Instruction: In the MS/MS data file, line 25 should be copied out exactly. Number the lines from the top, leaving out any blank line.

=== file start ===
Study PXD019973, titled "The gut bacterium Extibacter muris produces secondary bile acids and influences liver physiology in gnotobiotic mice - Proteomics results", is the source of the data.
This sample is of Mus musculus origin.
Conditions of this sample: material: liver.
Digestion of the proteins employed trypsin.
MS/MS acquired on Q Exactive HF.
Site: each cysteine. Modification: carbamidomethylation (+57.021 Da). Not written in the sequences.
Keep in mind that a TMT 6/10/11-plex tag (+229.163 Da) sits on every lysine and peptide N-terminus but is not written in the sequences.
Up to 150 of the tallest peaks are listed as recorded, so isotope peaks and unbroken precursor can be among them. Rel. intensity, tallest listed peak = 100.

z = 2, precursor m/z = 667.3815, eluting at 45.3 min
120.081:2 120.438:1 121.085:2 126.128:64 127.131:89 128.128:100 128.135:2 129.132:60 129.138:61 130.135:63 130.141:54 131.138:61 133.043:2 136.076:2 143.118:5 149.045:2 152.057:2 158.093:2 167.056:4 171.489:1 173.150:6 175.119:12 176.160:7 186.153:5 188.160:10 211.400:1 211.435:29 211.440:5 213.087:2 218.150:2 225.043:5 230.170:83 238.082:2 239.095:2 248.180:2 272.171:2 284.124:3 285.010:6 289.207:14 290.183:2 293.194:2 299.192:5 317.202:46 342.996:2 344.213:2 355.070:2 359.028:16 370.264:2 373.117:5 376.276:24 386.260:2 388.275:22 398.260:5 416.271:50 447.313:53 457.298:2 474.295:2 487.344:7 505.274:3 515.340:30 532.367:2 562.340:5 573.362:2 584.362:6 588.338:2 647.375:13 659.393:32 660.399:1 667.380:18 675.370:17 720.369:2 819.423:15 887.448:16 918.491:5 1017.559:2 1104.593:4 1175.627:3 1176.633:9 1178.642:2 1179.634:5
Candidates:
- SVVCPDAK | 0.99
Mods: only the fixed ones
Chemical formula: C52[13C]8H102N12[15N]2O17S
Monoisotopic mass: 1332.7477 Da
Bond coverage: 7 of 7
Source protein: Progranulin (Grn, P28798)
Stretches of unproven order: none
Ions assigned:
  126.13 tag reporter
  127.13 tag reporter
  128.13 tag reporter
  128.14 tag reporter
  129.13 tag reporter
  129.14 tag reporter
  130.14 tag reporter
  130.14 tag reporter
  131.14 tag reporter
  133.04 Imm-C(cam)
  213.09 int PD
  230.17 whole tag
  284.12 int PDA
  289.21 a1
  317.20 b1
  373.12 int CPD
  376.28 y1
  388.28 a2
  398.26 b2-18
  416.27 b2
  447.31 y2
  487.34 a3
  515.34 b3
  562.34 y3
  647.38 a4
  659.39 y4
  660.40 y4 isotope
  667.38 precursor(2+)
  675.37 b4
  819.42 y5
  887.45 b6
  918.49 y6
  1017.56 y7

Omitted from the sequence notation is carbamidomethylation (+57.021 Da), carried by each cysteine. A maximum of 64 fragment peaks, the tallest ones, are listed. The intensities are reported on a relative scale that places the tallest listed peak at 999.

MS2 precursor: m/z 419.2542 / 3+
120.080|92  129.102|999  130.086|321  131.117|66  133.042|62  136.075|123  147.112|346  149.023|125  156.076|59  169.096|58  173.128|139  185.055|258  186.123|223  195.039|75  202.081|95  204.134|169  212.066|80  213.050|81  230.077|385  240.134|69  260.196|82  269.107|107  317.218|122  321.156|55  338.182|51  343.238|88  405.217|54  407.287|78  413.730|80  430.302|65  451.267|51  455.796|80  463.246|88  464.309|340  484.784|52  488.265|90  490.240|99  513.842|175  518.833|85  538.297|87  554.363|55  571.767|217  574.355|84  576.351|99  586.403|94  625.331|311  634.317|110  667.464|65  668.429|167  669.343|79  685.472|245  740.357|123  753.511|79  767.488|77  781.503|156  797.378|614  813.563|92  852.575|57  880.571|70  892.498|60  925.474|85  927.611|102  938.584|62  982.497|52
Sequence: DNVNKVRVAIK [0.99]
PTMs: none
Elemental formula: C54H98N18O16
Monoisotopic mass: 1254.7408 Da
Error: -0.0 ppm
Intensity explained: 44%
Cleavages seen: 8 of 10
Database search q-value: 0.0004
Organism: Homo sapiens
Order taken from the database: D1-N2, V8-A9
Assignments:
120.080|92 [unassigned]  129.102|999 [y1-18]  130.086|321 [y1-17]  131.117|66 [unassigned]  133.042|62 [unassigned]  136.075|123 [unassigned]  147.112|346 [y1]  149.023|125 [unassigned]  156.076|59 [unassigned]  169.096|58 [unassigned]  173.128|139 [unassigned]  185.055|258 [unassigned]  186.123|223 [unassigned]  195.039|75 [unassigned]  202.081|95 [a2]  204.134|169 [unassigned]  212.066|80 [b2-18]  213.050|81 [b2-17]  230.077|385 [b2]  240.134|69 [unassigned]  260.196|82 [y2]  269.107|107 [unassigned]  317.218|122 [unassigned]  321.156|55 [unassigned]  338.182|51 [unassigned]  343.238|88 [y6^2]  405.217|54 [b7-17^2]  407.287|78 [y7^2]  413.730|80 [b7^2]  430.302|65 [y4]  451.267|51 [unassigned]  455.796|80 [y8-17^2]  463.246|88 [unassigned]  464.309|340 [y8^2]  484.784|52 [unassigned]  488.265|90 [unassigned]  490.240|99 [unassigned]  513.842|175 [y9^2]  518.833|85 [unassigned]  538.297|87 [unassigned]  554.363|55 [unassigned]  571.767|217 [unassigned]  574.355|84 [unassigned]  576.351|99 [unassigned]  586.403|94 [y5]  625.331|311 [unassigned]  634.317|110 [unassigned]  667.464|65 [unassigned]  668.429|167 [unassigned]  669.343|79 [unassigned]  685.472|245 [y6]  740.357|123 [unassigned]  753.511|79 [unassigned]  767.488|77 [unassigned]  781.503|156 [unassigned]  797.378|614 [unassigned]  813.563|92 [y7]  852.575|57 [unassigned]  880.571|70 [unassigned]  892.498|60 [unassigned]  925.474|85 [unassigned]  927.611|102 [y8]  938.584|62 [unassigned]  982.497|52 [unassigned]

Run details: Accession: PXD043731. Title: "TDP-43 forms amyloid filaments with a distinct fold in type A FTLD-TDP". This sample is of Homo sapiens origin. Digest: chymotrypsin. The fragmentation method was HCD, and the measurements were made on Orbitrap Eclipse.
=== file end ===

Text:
  129.14 tag reporter